Can you volunteer and learn Spanish? I did, and here’s my story, plus the lessons I learned along the way. Most of these lessons can be applied to learning any language while volunteering overseas.
How I Decided to Volunteer Overseas and Learn Spanish
Shortly after graduating from university, I decided to take some time out for myself and go traveling. I had spent 3 years in a small town, studying hard and seeing the same people day in, day out. I was facing the daunting prospects of moving back home with my parents or looking for a job and starting a career in a different city. Surprise surprise, neither of these things really appealed to me. I wanted to see the world.
A lot of my friends had taken gap years before university or were planning on traveling soon, but I wanted to try something different. They’d had some good times and had some great stories to tell, so I wanted to emulate that, but I also wanted to get out of the normal travel routine and give something more rewarding a go.
I’ve always been fascinated by other languages, particularly Spanish. I felt so inspired watching people switch effortlessly between two languages that I decided to incorporate learning Spanish into my trip as a priority. I’d also always wanted to volunteer abroad, so my stroke of genius (if I do say so myself) was to combine this with learning a language.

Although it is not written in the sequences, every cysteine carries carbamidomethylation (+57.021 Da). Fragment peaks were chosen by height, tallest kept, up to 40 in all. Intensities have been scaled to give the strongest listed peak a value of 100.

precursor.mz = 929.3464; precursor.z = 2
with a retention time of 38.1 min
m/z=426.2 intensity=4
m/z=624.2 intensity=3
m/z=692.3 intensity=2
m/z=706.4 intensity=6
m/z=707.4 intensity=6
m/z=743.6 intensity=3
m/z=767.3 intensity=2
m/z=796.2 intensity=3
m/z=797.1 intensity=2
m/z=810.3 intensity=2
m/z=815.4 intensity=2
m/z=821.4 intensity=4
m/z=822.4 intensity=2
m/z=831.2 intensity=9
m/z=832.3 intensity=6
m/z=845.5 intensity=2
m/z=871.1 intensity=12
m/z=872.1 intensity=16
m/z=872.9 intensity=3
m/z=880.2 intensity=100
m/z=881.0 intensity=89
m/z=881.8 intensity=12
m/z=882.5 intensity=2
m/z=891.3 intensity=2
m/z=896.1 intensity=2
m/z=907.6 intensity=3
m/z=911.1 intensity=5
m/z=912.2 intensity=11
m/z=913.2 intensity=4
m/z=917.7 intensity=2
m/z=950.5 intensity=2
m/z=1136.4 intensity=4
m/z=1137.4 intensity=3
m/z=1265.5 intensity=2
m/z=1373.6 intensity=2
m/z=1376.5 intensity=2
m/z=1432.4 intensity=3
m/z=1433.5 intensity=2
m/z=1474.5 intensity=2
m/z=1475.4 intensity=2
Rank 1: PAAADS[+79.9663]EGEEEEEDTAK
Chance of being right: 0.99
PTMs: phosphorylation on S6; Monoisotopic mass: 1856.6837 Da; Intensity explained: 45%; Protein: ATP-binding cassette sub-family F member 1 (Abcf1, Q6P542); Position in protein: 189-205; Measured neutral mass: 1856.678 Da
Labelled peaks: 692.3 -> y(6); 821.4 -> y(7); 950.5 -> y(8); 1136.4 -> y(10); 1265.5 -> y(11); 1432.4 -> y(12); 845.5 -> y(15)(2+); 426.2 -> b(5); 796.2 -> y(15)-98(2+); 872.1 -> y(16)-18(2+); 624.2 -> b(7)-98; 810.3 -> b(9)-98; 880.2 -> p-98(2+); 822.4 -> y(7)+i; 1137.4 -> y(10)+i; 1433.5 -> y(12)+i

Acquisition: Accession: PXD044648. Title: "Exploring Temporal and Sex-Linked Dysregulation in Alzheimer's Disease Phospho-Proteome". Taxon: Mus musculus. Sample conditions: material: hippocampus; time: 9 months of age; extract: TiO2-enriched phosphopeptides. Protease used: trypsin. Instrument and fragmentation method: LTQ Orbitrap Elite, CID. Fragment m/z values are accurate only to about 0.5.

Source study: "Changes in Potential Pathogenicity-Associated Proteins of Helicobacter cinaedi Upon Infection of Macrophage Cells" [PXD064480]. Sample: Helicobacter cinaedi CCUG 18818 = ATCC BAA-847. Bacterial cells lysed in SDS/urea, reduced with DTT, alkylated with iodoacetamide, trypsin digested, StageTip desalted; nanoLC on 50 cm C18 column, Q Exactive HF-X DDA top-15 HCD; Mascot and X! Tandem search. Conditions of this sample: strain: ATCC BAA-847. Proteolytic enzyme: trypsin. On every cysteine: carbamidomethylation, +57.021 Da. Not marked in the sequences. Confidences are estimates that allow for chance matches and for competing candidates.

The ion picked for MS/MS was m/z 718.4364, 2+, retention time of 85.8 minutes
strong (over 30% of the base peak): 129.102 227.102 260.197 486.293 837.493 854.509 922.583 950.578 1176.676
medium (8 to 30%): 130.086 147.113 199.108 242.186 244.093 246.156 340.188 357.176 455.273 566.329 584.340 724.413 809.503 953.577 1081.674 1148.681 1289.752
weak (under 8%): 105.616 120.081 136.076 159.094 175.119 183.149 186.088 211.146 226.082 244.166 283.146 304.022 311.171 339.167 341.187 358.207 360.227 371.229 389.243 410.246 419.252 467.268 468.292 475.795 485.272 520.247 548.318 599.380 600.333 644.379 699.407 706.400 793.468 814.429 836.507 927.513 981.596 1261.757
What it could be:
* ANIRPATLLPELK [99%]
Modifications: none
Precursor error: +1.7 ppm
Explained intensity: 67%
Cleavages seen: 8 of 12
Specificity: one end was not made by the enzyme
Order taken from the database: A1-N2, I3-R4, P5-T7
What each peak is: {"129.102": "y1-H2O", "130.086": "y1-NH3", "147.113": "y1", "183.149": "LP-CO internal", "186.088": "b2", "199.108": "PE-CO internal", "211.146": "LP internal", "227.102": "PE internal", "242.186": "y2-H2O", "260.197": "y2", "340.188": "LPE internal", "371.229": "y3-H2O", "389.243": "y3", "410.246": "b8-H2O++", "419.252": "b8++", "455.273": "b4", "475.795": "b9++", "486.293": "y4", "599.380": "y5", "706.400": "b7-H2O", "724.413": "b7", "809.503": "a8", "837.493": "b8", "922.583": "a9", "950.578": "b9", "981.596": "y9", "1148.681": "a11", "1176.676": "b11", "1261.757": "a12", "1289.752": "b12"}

Luckily for me, I’m not the only person who’s wanted to do this before. It turns out there are some excellent volunteer programs available which specifically focus on helping you to improve your language skills while also volunteering your time towards a good cause.
With all the options on offer, I initially found it difficult to decide which to commit my time to, but after some research and serious thinking, the choice was clear for me. I chose to teach English and sports to schoolchildren. I really enjoy sports, but I also believe that to combine improving physical health and competitiveness with a skill like learning English is a brilliant way to improve underprivileged children’s futures in the broadest possible way.